For people living in cold climates, a sunny, warm day that interrupts an otherwise gloomy winter is something to look forward to.

For evergreens in cold climates? Well...sunny winter days aren’t so sweet. Harsh sun actually works against evergreens in winter. Come springtime, these endlessly green plants might turn brown from the damage.

Below, find out why your evergreen shrubs may not have gotten off to a good start in spring.

Winter burn sounds pretty straightforward, but what exactly does it mean?

Here’s the gist—evergreen shrubs, unlike other plants, hold on to their foliage in winter, and it takes tons of moisture to keep their needles green throughout the season. Anytime bright sun or harsh wind is in the forecast, the needles lose moisture, and since the ground is frozen, plant roots just can’t take up enough water from the soil to replace that lost moisture. Eventually, the needles get way too dry, causing winter burn.

Winter burn starts with the tips of shrub needles turning brown, and then eventually full needles on a whole section of the tree are brown and dry.

Not surprisingly, the discolored section appears on the side of the plant that gets the most sun or wind throughout winter. But that doesn’t mean winter burn is immediately obvious. Evergreen shrubs might look green and healthy leading up to spring, and then start to turn brown just as the growing season arrives.

Odds are, an evergreen shrub that has winter burn will bounce back. Even though brown chunks might make the plant look dead, your shrub will more than likely sprout new needles.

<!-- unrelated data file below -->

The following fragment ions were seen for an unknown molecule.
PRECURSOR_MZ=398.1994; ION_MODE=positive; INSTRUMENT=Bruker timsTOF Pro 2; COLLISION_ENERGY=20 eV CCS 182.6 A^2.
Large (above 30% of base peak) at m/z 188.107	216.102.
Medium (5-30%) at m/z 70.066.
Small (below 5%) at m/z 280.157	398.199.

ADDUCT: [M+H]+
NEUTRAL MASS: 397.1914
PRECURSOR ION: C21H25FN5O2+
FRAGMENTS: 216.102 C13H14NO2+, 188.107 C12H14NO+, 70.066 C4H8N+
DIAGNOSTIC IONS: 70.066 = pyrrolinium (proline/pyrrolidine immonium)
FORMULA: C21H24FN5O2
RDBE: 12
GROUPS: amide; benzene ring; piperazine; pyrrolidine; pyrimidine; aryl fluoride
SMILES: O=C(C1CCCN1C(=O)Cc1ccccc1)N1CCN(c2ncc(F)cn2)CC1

To be sure, prick a small area of an affected branch with your fingernail or a pocket knife. It should be green and moist underneath. Any branches that are still green under the bark are alive and can grow new needles. If any branches are brown and dry underneath, you should prune those out.

Lastly, make sure your shrubs get lots of water throughout spring. They’ll thank you with a flush of new green needles!

Kudos to you for thinking ahead! Yes, there are steps you can take to protect your shrubs.

Here are four things you should do to prevent evergreen winter burn:

Thoroughly water your shrubs in fall all the way up until the ground freezes. Hydrated plants have a much better chance at dodging winter burn.
Apply 3-4 inches of mulch to the ground beneath your shrubs and trees. That’ll seal in the moisture you’re giving them when you water.
Try an anti-desiccant spray. It’s a wax-like coating that helps evergreens avoid moisture loss in winter. Read more about anti-desiccant sprays in this blog post.
If your shrubs are directly exposed to harsh sun or wind in winter, wrap them for protection. Here’s how to wrap an evergreen shrub with burlap.


Check out the original article from Davey Tree Experts Here!

A beautiful maple, resoundingly/photogenically magnificent in shades of orange and red in autumn. Colors long persistent, from initiation to the crescendo, easily 3 to 4 weeks. Although Acer griseum receives the majority of garden accolades, this is the most adaptable, cold hardy, heat tolerant and reliable. In truth I love both, also certainly Acer maximowiczianum and Acer mandshuricum, all affectionally documented as the tri-foliate maples.